Changes in Brain Volume, Blood Flow After Concussion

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Changes in Brain Volume, Blood Flow After Concussion
Changes in Brain Volume, Blood Flow After Concussion

Athletes with a history of concussion show evidence of brain abnormalities months and years after injury, including changes in brain structure size, blood flow, and connectivity.

The cohort, made up of collegiate athletes from 7 different contact and non-contact sports, proves that the findings are relevant for the sports community as a whole.

In order to examine the potential long-term consequences of concussion, Nathan Churchhill, PhD, of St. Michael's Hospital in Toronto, ON, Canada and colleagues used multi-modal MRI to describe abnormalities of structure and function in the brain — including cerebral blood flow, cortical volume, and white matter microstructure — of 43 college athletes (21 male, 22 female). Twenty-one participants had a history of concussion and 22 did not based on baseline assessment with the Sport Concussion Assessment Tool 3 (SCAT3).

 

Voxel-wise MRI measures showed the greatest volumetric decreases in the left cerebellum, temporal lobes, right precentral gyrus, supplementary motor area, and superior frontal lobes in athletes with prior concussion compared to those without. Volumetric increases were observed in the right hippocampus, left caudate, and cuneus. Reduced cerebral blood flow and gray matter volume were observed in the precentral gyrus, supplementary motor area, and superior frontal lobes, while increased cerebral blood flow was observed in the right hippocampus and the posterior cingulate, proximal to the cuneus.

A greater number of previous concussions was associated with increased volume in the parietal and occipital lobes and decreased volume in the insula bilaterally. Longer recovery time was linked to reduced volume in the temporal lobes, supplementary motor area, and anterior cingulated. Additionally, a greater number of prior concussions was associated with perfusion decreases in the frontal and temporal lobes. Longer recovery was associated with mainly focal increases in the cerebellum and middle occipital lobe, with minimal differences in cerebral blood flow.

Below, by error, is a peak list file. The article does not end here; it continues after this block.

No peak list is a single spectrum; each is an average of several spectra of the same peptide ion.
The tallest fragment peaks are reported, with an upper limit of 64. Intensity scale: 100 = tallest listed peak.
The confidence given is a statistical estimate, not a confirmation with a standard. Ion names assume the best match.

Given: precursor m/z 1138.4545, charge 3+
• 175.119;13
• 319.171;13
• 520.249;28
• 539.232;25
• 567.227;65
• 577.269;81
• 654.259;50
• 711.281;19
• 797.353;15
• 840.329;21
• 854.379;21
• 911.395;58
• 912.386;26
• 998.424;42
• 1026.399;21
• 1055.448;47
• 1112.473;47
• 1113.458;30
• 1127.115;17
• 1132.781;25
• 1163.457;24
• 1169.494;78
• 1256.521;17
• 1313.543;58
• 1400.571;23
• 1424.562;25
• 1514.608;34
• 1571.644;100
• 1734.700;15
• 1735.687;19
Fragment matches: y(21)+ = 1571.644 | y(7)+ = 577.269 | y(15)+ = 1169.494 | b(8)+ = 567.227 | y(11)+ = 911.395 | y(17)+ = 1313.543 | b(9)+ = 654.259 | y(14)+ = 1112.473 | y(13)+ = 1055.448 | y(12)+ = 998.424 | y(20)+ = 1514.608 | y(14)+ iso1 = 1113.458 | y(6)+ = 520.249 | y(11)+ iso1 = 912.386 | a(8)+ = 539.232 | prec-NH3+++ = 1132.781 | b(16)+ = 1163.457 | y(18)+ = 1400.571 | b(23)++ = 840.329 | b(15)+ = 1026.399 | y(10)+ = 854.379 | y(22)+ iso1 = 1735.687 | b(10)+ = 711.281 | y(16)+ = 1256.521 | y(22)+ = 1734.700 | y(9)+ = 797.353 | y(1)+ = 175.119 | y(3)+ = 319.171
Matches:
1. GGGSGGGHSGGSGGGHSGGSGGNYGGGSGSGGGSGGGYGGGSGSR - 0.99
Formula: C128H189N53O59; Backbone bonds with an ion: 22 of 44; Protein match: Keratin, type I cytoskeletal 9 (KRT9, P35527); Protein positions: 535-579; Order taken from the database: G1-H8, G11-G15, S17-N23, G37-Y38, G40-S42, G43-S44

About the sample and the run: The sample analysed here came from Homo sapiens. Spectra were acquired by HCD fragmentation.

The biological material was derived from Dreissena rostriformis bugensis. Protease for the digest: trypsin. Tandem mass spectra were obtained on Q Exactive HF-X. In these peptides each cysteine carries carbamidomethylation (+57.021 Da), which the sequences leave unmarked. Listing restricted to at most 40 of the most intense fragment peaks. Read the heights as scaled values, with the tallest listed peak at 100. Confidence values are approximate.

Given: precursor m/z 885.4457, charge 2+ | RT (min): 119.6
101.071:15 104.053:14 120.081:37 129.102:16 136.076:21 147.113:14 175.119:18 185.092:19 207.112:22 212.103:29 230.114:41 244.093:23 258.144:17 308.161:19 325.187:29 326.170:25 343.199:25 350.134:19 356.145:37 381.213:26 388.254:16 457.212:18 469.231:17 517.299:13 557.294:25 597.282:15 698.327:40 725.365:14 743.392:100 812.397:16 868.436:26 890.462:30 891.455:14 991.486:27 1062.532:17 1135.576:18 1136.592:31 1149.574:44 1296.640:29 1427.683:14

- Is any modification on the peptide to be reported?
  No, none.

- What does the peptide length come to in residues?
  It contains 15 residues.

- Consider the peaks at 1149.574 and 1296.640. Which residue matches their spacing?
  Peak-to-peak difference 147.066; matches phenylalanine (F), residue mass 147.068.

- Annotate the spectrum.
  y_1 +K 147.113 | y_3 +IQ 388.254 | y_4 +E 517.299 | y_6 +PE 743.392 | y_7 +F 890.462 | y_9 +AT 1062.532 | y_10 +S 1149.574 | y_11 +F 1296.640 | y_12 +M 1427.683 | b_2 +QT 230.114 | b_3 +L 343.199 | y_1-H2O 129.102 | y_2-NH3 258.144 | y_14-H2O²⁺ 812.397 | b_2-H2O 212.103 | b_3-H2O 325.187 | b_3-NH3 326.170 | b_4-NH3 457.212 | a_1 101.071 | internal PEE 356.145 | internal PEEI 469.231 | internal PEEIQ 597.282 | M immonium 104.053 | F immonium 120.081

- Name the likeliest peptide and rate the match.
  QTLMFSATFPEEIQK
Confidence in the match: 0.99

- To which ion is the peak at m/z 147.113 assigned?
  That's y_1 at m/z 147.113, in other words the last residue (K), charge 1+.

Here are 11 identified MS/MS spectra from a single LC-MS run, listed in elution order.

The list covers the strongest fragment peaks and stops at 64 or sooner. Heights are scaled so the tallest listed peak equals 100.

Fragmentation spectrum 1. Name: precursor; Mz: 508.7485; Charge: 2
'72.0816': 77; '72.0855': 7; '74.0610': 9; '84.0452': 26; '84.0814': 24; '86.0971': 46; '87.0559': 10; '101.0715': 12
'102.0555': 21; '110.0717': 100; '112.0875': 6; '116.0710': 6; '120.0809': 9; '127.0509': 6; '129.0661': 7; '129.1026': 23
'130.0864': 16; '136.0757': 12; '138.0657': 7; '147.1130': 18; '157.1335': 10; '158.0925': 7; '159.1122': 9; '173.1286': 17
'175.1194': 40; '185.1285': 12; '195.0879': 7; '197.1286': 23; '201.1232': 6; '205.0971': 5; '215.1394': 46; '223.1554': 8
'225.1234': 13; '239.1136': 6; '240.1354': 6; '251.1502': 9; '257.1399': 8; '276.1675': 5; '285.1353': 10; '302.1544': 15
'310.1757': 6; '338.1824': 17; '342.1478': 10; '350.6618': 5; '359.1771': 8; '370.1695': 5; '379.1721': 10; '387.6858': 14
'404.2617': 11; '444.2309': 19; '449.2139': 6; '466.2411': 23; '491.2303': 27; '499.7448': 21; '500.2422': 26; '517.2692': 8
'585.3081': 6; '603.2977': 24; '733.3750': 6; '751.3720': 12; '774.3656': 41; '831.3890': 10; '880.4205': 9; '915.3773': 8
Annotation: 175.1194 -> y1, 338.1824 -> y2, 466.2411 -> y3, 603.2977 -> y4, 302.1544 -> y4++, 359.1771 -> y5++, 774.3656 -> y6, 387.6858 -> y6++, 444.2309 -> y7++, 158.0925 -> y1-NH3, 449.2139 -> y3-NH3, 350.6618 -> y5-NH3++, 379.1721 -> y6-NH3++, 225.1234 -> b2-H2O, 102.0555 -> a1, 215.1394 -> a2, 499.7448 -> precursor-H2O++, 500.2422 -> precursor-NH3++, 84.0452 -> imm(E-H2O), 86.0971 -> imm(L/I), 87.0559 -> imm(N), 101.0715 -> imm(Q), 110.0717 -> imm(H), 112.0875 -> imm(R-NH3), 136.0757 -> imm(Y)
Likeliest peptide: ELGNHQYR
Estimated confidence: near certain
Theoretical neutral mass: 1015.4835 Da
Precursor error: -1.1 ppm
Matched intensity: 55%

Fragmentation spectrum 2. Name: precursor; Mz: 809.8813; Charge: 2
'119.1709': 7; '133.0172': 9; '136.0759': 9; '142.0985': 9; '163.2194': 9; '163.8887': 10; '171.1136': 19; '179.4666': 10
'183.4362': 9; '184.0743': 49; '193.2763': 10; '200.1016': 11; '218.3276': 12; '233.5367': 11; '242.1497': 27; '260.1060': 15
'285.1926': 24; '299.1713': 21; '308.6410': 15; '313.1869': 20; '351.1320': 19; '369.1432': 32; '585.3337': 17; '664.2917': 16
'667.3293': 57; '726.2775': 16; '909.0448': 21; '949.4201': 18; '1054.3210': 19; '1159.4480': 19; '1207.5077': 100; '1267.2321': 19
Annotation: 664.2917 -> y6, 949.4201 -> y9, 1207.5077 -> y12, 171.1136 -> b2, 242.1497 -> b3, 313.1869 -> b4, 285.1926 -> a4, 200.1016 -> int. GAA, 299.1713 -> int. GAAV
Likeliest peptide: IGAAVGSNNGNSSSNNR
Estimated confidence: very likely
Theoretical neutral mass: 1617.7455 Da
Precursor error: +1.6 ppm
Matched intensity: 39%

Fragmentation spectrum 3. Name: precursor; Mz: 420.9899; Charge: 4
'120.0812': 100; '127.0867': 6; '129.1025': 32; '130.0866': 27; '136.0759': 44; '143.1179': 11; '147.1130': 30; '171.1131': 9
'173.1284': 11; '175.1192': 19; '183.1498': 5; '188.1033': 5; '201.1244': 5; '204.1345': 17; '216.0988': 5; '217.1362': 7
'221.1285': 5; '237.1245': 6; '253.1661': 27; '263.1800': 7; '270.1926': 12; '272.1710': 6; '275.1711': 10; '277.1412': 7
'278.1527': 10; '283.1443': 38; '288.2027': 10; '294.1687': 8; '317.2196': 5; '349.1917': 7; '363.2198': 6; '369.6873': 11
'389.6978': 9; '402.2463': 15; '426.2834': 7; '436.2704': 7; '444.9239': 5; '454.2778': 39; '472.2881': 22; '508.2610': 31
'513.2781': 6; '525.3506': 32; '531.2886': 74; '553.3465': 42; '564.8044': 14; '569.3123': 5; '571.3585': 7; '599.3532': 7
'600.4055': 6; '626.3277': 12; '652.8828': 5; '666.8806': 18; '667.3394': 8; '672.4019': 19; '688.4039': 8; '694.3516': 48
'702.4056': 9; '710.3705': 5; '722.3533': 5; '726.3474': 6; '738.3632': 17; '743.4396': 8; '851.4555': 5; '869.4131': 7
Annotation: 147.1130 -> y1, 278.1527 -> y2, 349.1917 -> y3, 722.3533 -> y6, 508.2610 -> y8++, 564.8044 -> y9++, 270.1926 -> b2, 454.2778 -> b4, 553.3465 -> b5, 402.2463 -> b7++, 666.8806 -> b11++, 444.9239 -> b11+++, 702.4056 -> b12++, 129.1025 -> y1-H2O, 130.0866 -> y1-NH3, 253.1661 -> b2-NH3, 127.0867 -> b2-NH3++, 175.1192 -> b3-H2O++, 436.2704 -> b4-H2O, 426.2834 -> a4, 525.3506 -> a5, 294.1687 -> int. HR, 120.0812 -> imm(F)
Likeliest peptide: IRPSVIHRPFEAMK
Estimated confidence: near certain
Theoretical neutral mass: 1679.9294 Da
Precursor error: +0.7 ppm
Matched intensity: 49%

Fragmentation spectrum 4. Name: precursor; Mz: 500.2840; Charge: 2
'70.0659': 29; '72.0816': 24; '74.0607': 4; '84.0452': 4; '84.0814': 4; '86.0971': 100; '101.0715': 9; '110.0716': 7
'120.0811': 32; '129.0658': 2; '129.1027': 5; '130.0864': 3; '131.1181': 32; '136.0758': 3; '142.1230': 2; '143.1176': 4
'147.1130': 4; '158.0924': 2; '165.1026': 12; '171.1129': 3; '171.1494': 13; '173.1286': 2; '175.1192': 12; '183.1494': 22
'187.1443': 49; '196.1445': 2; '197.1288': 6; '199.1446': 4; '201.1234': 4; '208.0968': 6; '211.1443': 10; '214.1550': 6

The authors noted that volumetric increases seen in the hippocampus, caudate, and cuneus may indicate “cortical reorganization beyond simple atrophy. Although not, to our knowledge, previously reported in the concussion literature, cortical growth has long been recognized as part of neuroplastic adaptation in brain injury, e.g., stroke,” they said. “The regions showing significant differences are of particular interest, as they are implicated in emotion and visual attention, two domains that often show dysfunction after head injury. Given that athletes with prior history of concussion had no persistent symptom complaints, volumetric increases may reflect adaptation to preserve these domains following injury.”

“We want to emphasize that, in general, the health benefits of sport participation still outweigh the risk of concussion," Tom Schweizer, PhD, of St. Michael's Hospital, said in a statement. "Our findings can help to guide concussion management, and to minimize any future risk to athletes. The more we know about concussion, the better we can reduce these risks."

Reference

Churchill N, Hutchison M, Richards D, Leung G, Graham S, Schweizer TA. Brain structure and function associated with a history of sport concussion: a multi-modal MRI study. J Neurotrauma. 2016 Jul 21. [Epub ahead of print].

 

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